Fitness and Nordic walking instructor Stuart Montgomery extols the virtues of this modified Finnish sport, originally used as summer training for cross-country skiers. According to Montgomery, older clients don’t enjoy the “boredom, loud music and lycra” so often related with gyms and this gives them a chance to get out and socialise while at the same time providing a full-body workout.
Nordic walking uses poles to help you walk, a benefit for those who are unable to walk unassisted and taking pressure off sore joints. This adapted version caters for all age groups and fitness levels although it seems the older age bracket has taken to it more than anyone. However, Montgomery thinks it is still too early to tell as the sport was only introduced to the UK in 2004.
Scientific evidence suggests that the energy costing of Nordic walking can be up to 40% higher than ordinary walking – similar to a light run – without the mechanical loading on leg joints, making it a popular rehabilitation tool all over the UK.
It works your upper and lower body at the same time, strengthening your back, legs and arms, and reducing neck and shoulder tension – all the while improving the health of your heart and lungs.
Francis Mitchell, founder and managing director of Nordic Walking UK, highlighted these benefits for walkers:
Burn more calories
When Nordic walking you use your legs, your arms, the rear part of your shoulders, and your chest and back muscles. Because you are using more muscles in Nordic walking, you can burn 20% more calories than if you were walking at a normal speed.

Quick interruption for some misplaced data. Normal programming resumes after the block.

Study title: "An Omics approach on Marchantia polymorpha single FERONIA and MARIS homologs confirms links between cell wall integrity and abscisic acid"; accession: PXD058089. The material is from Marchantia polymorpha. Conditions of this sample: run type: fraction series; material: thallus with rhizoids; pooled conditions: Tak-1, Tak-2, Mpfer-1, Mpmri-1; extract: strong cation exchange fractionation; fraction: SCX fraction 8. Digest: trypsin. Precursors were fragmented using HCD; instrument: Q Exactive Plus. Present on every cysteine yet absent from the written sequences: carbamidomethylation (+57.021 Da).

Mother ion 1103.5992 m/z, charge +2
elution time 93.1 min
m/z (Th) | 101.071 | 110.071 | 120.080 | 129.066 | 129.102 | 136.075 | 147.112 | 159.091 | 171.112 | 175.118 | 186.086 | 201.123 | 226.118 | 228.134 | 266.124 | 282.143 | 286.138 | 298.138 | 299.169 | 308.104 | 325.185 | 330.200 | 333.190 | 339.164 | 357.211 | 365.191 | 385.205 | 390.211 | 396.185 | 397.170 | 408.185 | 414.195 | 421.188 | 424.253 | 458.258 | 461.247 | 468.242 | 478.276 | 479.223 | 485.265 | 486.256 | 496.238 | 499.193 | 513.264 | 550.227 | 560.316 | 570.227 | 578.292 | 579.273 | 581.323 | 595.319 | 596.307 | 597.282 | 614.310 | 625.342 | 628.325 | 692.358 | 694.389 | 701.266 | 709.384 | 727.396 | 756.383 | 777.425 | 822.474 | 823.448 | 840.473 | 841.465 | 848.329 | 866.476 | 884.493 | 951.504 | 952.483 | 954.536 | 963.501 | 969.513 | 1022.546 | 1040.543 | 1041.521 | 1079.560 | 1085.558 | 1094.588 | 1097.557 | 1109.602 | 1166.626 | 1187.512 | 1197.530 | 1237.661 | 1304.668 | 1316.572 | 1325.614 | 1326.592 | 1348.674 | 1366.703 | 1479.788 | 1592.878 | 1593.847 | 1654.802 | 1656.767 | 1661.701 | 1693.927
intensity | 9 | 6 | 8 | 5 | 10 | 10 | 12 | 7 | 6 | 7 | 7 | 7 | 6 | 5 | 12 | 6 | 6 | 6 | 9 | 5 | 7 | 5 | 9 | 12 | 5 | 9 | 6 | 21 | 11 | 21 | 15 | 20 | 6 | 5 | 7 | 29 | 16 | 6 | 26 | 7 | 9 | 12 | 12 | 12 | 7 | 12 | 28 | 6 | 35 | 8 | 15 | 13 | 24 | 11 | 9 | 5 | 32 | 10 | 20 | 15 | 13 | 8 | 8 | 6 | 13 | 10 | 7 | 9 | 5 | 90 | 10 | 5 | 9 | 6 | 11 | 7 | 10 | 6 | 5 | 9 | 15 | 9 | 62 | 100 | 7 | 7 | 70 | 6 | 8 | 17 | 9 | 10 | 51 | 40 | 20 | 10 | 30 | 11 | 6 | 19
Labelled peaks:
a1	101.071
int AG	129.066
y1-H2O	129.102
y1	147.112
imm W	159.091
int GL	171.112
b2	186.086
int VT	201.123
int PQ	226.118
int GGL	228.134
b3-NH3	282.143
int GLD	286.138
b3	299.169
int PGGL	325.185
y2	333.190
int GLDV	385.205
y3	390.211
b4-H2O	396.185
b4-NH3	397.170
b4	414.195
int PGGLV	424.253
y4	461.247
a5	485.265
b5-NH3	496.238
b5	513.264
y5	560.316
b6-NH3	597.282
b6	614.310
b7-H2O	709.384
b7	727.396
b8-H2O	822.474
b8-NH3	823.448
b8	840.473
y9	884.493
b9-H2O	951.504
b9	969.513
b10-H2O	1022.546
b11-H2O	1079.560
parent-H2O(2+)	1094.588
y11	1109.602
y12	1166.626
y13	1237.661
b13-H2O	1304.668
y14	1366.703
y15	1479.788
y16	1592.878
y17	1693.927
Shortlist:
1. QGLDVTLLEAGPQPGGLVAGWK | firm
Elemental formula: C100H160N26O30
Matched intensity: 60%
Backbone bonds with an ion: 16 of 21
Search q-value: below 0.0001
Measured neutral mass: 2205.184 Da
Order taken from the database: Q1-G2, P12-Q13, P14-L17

Helps in the reduction of back, neck and shoulder pain
In the modern day, many people are sitting down, whether at home, working or in the car. Incorrect seating and bad posture can lead to back, neck and shoulder pain and tension. If your Nordic walking technique is good, it increases the rotation of the spine, strengthening spinal discs and reducing the incidence of pain. By using the poles, you are strengthening the large muscles of the back that pull down the shoulder blades, reducing shoulder and neck tension.
- With a good Nordic walking technique you are aiming to increase the work of the upper body, slightly exaggerating the normal walking movement without changing the natural rhythm.
- Walk naturally. Nordic walking is an enhancement of normal walking, not a different movement.
- To warm up, begin Nordic walking slowly and build up gradually. Keep your shoulders relaxed.
- Lean slightly forwards.
- Hands and poles remain close to your body.
- As your right foot moves forward, so does your left hand, and vice versa.
- Allow the sole of your foot to roll from your heel to the ball of your foot.
- Try to maintain the pole thrust behind the line of your pelvis.
- At the end of the pole thrust open your palms slightly and push into the strap. This creates a greater stretch of your arm and greater spinal rotation. With correct Nordic walking technique there is a clear swing of your shoulders and hips.
- Bring the pole forward with the grip first, not the tip end first. The pole tip remains behind the line of your body (don''t plant the poles in front of you). Stretch your body gently at the end of your walk.